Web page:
TOKYO (Reuters) - Japan may cancel orders for Lockheed Martin Corp’s F-35 fighter jets if the price rises or deliveries are delayed, Defense Minister Naoki Tanaka said on Wednesday, casting doubt on Tokyo’s choice of next-generation combat aircraft.
Tokyo has warned Washington against increasing the price, but this was the first time Tanaka publicly raised the possibility of cancelling the order.
The Pentagon this month confirmed plans to put off its own orders for 179 F-35s over the next five years to save $15.1 billion, a move that a Lockheed executive said would increase the price of the radar-evading warplane over time.
Smaller orders make it more difficult for Lockheed to order components in bulk from its suppliers. This can lead to higher prices in the short term. The company also has to spread its fixed infrastructure costs over a smaller number of planes.
Japan is due to pay 9.9 billion yen ($122.96 million) per fighter for an initial batch of four F-35s scheduled for delivery by March 2017. Japan plans to buy 42 in total.
“As for the first four planes, I expect an official contract to be concluded by this summer. If it turns out they cannot meet what they have proposed by that time, that would raise concerns about our defense capability,” Tanaka told parliament.
“I believe we would need to consider as a potential option matters like cancelling our orders and starting a new selection process if that is the case.”
Continued schedule delays and talk of lingering technical issues have prompted the eight countries helping to fund development of the F-35 to rethink their own near- and long-term plans. The group includes Britain, Australia, Turkey, Canada, Denmark, Norway, Italy and the Netherlands.
U.S. Air Force Chief of Staff General Norton Schwartz on Wednesday told Reuters the U.S. government was pressuring Lockheed to increase efforts to hold down the cost of the plane, despite the delay in orders from the United States.
The Air Force authorized the start of initial, limited flights of the Air Force variant of the F-35 by certified test pilots at Eglin Air Force Base in Florida, where pilots and maintainers will be trained.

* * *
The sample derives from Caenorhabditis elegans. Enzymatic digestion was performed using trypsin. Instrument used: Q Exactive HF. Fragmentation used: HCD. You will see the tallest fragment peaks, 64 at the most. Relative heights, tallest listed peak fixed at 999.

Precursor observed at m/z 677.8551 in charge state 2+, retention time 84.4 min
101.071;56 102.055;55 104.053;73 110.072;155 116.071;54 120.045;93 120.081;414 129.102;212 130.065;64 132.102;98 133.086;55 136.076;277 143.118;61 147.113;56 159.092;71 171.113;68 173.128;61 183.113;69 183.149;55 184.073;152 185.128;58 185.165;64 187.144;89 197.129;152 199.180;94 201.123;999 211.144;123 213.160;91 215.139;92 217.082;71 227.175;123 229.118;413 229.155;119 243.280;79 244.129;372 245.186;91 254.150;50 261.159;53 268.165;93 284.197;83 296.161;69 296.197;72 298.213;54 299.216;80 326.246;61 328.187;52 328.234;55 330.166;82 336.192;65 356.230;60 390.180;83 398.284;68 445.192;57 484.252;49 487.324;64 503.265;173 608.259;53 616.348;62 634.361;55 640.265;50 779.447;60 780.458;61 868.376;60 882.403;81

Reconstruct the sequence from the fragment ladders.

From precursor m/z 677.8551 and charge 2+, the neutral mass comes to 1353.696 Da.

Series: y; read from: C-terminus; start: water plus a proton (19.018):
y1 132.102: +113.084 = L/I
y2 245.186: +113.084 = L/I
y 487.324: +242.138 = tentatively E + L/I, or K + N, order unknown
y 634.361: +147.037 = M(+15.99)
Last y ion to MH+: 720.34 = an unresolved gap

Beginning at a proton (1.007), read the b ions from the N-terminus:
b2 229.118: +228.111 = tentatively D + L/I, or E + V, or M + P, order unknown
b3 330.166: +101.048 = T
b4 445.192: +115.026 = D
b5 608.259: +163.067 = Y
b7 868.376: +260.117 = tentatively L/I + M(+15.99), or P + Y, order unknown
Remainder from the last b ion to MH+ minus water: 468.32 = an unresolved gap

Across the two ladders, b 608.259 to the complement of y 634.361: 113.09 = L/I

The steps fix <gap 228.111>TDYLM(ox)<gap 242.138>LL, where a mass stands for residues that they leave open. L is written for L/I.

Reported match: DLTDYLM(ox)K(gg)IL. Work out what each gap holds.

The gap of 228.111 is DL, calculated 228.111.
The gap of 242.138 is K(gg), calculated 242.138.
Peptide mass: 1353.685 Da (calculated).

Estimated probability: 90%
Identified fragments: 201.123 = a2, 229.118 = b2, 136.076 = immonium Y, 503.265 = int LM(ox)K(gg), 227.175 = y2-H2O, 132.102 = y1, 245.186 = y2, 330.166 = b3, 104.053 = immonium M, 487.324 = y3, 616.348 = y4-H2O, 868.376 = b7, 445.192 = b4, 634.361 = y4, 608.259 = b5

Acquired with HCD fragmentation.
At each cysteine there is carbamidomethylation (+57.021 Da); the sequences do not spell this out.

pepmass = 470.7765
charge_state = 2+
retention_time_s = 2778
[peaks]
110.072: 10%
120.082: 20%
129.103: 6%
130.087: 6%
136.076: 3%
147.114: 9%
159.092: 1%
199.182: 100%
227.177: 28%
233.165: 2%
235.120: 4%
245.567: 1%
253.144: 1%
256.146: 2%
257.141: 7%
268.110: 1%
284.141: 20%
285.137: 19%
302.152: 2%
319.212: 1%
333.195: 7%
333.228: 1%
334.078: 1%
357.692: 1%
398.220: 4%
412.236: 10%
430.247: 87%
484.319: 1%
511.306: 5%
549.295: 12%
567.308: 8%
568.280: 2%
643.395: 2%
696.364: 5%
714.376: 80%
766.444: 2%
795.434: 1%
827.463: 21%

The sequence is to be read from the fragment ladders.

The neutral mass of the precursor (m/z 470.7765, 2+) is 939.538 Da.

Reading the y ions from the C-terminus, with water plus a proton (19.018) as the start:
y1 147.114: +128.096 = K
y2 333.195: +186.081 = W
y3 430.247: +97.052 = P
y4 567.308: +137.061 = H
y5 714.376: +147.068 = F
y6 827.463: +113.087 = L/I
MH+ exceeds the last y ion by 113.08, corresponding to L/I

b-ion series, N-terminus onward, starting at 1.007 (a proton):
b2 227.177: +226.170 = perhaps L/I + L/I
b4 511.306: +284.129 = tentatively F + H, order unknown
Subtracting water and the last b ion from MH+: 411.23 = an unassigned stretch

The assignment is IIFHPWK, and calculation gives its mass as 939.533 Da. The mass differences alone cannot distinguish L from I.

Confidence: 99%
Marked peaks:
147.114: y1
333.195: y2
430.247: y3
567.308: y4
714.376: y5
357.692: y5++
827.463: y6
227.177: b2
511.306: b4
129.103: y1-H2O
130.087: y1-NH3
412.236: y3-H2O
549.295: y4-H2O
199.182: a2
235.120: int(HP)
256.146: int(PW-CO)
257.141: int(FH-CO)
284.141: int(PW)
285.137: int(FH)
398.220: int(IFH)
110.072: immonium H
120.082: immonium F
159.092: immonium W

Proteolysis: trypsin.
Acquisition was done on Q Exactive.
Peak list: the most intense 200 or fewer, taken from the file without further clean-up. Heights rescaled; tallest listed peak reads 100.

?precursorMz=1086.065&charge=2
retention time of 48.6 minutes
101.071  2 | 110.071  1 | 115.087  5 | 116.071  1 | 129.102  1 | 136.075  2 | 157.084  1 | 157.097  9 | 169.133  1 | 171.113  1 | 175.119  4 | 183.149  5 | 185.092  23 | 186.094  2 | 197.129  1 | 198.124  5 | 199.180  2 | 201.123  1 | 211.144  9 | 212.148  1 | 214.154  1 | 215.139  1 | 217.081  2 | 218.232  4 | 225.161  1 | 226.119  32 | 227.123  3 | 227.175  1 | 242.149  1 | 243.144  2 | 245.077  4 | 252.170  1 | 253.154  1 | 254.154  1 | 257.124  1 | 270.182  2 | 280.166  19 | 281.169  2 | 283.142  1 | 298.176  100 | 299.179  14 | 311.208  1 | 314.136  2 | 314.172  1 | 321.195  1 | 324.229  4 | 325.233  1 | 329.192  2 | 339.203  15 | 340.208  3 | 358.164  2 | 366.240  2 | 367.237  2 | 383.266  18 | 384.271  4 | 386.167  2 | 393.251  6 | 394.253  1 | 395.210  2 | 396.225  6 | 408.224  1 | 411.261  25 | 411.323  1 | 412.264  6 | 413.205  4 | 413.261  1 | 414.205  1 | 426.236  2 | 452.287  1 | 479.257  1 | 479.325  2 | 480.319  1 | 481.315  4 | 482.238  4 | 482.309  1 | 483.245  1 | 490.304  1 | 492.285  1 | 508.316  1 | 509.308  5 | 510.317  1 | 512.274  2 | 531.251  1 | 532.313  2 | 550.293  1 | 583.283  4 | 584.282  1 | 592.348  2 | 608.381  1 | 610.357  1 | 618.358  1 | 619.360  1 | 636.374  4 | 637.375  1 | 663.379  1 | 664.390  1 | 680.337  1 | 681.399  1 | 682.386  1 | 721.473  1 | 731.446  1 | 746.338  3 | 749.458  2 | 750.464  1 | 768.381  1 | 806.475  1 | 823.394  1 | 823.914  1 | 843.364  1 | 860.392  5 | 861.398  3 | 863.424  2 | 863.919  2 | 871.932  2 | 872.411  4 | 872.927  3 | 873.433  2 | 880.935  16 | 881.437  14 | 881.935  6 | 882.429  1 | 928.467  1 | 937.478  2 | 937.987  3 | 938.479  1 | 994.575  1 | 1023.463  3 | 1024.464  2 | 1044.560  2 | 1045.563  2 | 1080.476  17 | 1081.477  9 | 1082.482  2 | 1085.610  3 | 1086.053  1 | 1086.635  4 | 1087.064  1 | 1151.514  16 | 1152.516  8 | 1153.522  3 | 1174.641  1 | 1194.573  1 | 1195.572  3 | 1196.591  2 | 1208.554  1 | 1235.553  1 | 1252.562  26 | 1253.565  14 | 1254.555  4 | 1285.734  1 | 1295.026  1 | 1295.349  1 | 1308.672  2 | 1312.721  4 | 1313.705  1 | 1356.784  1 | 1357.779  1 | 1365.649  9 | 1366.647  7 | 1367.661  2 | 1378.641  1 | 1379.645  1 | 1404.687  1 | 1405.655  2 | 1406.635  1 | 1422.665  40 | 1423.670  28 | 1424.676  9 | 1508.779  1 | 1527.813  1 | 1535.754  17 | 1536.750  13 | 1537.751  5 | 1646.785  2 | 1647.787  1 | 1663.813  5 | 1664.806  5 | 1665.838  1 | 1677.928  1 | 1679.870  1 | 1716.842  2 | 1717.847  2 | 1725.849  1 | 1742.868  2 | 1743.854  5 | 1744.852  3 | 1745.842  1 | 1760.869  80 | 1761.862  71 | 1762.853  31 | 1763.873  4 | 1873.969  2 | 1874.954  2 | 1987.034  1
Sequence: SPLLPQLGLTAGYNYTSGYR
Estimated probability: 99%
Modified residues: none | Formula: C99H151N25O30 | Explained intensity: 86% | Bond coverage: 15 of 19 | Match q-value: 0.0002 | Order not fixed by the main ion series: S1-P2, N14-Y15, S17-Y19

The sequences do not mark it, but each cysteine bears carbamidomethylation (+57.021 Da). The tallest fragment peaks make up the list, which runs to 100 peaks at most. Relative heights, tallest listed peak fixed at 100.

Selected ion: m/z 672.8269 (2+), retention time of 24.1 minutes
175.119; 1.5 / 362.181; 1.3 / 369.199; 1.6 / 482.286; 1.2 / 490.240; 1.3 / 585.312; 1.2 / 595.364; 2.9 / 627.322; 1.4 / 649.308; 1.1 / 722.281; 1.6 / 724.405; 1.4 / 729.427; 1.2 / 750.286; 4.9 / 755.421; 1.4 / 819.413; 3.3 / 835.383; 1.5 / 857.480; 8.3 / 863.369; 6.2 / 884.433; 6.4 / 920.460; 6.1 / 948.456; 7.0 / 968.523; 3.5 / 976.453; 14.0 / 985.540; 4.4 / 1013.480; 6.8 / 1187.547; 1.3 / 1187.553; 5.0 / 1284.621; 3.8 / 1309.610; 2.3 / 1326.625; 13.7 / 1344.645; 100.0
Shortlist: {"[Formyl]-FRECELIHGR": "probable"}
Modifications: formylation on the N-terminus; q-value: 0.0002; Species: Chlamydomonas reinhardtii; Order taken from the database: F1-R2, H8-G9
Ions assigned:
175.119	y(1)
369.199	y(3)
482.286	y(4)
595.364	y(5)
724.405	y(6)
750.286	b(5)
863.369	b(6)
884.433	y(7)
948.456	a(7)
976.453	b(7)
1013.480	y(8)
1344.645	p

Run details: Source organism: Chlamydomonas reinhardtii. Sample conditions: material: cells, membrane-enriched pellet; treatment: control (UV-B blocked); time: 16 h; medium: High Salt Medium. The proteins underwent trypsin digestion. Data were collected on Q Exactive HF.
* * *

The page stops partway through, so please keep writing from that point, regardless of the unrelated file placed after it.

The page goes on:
Schwartz said a first flight was planned at Eglin next week, part of a phased approach that will evaluate the training curriculum and gain more experience on the airplane before transitioning to more active training flights later in the year.
“This will be a crawl, walk, run sort of undertaking,” he told reporter at a breakfast meeting.
Japan, which is concerned about China’s rapid military buildup and constant threats from impoverished North Korea, in December chose the F-35 over combat-proven but less stealthy rivals.
The F-35 competed against Boeing Co’s F/A-18 and the Eurofighter Typhoon, made by a consortium of European companies including BAE Systems.
Lockheed Martin has said it is committed to providing F-35s that meet the cost, schedule and industrial requirements of the Japanese government, but says F-35 pricing is determined by talks between the Japanese and U.S. governments.
Japan’s defense budget has been under pressure with the country saddled by a public debt twice the size of its economy.
Stealth technology has drawn much attention in Japan since China, which has a long-running territorial dispute with Japan, confirmed last year that it had held its first test flight of the J-20 stealth fighter jet.
Reporting by Kiyoshi Takenaka and Tim Kelly in Tokyo; additional reporting by Andrea Shalal-Esa in Washington; Editing by Nick Macfie, Phil Berlowitz